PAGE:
Making 2006’s resolutions last

By Abigail Keefe
February 2, 2006

January has come and gone with most people probably forgetting the resolutions they made on the first of the month. New Years resolutions are traditions that date back to Roman times.

The Romans celebrated the New Year by asking for forgiveness from their enemies and giving gifts to each other. They also saw these traditions as a way to close the door on the past and begin the coming year with a clean slate. While modern resolutions may differ slightly from the ancient Romans, the general premise of the tradition lives on today.

The most common resolutions involve health. Most people vow to go to the gym more, eat better or commit to some other method of losing weight. Several surveys showed that weight loss is still one of the most popular resolutions. Other common resolutions involve our work habits or personal matters. Promises to be better organized or to clean one’s apartment more often are examples of this category.

Still, others vow to change personality traits they dislike about themselves or try to reduce areas of stress in their life. Quitting smoking is a huge resolution that many attempt as part of their outlook for the New Year. Personal finances are also a big part of many resolutions. Paying off debt is probably the most common one, although some people could be saving up for a big purchase or a vacation.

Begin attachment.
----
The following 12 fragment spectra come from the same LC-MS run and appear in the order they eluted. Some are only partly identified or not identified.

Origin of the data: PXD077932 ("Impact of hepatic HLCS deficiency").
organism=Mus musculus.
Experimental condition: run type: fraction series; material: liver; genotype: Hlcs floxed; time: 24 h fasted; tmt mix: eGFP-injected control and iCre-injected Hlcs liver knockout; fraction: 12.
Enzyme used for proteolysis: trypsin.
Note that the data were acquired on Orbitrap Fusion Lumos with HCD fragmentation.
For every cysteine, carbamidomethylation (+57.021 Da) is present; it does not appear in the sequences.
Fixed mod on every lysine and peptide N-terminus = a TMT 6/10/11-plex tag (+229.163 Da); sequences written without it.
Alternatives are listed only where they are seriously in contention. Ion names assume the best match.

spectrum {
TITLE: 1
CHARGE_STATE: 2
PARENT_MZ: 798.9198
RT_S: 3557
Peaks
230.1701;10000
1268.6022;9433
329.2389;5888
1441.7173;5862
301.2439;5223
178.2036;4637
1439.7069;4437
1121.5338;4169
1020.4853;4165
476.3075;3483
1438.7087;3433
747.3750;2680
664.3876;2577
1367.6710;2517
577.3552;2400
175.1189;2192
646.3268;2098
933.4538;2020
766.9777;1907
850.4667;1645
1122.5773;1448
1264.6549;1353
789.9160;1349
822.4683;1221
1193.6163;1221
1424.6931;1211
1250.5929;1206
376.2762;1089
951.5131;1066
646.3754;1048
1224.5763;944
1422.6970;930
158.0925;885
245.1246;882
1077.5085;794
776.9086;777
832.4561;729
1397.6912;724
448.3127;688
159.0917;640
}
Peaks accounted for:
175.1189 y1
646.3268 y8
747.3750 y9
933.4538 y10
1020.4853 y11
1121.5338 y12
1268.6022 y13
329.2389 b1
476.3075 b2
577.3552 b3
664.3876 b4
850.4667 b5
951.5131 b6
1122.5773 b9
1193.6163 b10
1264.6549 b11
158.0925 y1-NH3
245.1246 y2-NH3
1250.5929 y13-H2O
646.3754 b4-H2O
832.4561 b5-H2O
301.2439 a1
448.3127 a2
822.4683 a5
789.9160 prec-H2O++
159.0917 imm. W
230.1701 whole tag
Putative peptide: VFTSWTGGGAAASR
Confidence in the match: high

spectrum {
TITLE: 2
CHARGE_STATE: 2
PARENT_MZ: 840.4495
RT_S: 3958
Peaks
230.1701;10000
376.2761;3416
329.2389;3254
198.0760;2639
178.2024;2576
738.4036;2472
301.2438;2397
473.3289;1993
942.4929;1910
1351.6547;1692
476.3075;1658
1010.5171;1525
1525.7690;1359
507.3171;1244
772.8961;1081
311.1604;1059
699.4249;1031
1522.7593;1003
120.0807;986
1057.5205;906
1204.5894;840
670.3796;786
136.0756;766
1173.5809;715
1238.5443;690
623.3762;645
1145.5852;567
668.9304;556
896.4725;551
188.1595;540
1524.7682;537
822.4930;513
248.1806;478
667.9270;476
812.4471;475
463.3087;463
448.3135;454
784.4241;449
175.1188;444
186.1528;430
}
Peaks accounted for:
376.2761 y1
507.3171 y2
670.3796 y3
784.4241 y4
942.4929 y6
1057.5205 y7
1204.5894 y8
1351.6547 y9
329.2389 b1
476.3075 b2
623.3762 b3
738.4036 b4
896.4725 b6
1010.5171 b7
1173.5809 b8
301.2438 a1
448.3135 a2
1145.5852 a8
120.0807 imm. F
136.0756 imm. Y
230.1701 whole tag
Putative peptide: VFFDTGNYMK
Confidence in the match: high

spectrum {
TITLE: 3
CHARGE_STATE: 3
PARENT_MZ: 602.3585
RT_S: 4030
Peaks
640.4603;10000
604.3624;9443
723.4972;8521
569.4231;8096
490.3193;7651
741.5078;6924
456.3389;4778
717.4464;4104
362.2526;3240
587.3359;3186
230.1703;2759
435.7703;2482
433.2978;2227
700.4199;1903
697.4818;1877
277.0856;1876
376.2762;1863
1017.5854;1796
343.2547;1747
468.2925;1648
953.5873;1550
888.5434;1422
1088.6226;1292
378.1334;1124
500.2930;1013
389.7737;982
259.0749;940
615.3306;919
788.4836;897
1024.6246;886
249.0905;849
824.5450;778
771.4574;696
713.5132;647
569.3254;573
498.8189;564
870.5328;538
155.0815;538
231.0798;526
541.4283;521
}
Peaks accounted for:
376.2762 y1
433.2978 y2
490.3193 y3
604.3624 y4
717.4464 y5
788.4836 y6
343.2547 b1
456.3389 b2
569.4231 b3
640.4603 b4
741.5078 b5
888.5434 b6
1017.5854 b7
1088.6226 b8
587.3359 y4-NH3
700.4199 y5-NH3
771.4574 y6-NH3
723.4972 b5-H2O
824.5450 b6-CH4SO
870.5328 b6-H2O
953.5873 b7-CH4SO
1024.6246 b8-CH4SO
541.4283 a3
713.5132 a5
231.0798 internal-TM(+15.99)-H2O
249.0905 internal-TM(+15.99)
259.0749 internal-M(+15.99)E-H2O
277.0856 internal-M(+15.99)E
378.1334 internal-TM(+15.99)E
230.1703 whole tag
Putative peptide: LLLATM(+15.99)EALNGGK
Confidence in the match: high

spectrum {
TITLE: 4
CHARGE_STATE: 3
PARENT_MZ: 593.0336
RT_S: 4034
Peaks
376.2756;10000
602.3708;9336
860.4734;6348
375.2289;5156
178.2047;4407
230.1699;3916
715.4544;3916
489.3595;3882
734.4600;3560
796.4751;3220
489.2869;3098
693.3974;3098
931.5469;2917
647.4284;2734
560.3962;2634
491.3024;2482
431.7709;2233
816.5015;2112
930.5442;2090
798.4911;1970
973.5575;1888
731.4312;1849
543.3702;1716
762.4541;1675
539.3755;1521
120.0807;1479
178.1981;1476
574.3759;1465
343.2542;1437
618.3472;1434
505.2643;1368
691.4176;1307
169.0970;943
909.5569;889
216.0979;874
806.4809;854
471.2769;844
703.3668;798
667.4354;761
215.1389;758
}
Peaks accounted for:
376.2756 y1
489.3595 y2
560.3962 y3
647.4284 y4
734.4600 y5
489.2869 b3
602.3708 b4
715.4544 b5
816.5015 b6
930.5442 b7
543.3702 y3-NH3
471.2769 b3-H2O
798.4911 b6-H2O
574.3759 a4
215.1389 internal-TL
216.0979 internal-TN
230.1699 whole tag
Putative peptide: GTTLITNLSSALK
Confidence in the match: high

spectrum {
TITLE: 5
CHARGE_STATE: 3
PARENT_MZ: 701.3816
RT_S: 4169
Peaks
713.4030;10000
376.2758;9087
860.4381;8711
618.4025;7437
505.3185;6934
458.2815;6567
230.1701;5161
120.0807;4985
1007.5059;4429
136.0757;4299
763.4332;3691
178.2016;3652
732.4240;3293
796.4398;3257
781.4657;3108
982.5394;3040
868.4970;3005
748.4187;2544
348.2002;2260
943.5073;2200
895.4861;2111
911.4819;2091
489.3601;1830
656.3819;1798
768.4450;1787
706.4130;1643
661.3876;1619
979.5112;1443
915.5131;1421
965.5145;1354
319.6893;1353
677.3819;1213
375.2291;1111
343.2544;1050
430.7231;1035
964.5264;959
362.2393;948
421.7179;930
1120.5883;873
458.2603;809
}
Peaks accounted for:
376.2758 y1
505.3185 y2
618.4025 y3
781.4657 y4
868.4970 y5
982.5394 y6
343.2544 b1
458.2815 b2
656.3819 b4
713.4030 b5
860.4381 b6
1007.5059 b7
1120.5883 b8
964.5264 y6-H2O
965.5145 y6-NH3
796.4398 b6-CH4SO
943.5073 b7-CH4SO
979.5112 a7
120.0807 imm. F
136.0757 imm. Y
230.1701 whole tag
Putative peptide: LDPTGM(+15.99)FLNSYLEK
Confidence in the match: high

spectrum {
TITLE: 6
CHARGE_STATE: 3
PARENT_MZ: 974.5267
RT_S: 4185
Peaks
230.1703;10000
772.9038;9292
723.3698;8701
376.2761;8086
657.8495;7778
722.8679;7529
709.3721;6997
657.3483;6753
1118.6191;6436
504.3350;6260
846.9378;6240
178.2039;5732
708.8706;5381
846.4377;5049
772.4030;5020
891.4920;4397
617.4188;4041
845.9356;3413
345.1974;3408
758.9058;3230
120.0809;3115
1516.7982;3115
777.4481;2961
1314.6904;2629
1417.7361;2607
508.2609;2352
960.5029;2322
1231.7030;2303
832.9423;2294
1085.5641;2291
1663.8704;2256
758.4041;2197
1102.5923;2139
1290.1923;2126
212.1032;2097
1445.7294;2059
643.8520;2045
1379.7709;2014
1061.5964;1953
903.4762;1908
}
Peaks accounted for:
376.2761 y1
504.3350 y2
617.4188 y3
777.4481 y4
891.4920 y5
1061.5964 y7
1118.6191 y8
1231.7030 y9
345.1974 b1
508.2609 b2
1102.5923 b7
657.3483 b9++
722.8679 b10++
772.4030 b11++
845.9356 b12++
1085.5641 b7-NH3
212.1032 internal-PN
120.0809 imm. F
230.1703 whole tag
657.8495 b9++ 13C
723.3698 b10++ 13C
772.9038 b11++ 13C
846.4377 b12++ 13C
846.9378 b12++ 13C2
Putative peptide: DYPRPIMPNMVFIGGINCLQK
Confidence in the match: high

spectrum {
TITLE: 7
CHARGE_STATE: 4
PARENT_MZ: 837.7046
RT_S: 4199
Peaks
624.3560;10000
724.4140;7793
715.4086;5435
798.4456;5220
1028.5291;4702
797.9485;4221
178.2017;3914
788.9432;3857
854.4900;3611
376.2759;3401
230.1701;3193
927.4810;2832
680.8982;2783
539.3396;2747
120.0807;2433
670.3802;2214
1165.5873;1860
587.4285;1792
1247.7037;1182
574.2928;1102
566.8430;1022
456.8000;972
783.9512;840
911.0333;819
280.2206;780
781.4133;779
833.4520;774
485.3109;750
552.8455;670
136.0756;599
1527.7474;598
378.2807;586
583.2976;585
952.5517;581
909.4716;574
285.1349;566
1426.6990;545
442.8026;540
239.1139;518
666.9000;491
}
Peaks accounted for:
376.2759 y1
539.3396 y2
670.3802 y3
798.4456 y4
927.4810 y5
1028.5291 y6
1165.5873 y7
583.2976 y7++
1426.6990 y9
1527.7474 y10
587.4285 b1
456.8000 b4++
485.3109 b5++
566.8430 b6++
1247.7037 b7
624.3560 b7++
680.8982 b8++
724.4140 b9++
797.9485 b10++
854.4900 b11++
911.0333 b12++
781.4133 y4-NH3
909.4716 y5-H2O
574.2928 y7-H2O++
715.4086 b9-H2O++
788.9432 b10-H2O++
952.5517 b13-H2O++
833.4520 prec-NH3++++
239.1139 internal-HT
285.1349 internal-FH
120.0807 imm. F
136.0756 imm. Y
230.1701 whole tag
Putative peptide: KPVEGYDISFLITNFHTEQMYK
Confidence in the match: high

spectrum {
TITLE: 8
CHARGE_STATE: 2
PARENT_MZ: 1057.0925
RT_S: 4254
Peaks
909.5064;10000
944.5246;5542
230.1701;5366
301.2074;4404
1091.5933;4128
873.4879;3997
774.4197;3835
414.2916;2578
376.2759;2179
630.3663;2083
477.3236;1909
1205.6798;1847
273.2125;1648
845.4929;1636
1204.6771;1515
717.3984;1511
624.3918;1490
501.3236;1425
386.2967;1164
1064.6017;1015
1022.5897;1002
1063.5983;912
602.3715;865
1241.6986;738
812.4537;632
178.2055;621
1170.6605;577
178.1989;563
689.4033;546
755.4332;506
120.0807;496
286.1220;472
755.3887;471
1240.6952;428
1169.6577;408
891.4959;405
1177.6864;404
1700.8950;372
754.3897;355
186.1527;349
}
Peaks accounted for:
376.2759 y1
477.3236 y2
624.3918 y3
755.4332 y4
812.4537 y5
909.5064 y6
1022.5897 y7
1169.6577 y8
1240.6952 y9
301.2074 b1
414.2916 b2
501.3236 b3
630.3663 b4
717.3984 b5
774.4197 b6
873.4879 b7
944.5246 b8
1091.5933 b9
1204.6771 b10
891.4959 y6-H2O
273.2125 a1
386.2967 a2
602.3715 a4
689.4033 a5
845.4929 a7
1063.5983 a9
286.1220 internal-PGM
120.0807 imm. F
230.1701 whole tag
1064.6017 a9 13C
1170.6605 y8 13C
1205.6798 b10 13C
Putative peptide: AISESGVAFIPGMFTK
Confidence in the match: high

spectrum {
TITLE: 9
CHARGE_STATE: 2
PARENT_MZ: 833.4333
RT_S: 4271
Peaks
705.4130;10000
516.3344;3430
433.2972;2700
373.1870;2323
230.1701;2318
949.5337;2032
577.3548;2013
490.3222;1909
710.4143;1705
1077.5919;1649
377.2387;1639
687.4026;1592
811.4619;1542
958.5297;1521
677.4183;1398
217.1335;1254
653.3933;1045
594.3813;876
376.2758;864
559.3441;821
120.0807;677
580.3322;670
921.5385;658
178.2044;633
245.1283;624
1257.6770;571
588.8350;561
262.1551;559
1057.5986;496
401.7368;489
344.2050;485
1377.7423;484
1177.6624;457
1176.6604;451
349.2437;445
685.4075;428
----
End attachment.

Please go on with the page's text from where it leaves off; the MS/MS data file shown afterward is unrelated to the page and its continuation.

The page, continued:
The age-old problem with resolutions, however, is keeping them. Sure, it is easy to make them now but a month or two from now many will be long forgotten.

There is a multitude of self-help sites on the Internet dedicated to help keep resolutions for longer than a few weeks. Most recommend having a strong commitment to a resolution and monitoring the progress quickly. One site recommended typing up resolutions and taping them up somewhere accessible where you will see them every day.

Most sites state that people should track how well they are doing and encourage people to give rewards to themselves when they reach certain milestones.

Perhaps the biggest reward is letting both friends and family know so they can give support with the resolution. Perhaps now some of these tips will help ensure that this year’s resolutions last a bit longer than the average week.

Loquitur welcomes your comments on this story. Please send your comments to: The editors will review your points each week and make corrections if warranted.

Posted to the web by Matt Schill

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Abigail Keefe

Abigail Keefe is a Cabrini College student studying communications, enjoying her time in Radnor, Pennsylvania. Abbie loves working for the school newspaper, the Loquitur, and is also passionate about everything that the communication field has to offer.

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